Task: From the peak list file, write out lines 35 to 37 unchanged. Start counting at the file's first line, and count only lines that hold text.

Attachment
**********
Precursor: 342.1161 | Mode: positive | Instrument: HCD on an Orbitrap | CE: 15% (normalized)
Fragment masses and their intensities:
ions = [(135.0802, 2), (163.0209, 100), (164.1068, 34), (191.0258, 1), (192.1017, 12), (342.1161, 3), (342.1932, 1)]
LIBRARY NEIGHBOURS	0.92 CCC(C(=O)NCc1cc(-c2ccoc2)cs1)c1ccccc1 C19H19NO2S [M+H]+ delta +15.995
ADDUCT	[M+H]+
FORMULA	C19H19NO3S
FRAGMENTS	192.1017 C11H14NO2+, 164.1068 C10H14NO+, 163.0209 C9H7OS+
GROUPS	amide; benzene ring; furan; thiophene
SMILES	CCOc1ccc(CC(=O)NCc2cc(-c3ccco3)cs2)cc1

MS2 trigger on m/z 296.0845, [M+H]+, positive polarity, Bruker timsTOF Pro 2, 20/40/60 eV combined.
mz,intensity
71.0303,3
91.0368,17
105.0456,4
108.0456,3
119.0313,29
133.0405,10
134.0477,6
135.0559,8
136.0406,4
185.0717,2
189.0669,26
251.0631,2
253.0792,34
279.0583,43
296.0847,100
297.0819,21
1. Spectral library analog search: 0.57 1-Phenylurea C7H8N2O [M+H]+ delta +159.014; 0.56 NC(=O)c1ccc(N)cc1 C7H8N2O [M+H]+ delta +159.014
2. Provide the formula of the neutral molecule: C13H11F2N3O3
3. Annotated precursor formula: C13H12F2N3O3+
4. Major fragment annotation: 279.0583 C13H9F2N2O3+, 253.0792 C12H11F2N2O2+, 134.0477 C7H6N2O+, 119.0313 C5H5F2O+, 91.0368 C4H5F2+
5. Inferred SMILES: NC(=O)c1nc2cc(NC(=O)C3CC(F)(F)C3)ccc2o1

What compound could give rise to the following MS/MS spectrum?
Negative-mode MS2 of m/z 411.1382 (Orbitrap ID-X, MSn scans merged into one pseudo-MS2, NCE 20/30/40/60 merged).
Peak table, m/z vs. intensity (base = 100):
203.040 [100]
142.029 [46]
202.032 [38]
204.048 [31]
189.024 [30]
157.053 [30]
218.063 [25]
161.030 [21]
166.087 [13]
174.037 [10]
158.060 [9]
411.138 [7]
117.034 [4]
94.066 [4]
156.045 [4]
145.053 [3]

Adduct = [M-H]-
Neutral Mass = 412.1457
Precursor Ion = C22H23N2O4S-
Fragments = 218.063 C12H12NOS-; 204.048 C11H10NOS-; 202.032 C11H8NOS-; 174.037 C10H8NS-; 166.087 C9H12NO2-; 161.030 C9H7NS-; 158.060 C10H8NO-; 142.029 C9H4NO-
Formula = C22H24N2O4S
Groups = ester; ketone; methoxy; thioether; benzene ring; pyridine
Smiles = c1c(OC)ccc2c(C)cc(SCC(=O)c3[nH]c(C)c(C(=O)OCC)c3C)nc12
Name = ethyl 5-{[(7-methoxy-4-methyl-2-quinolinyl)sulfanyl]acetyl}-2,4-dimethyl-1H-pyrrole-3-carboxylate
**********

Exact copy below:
Peak table, m/z vs. intensity (base = 100):
203.040 [100]
142.029 [46]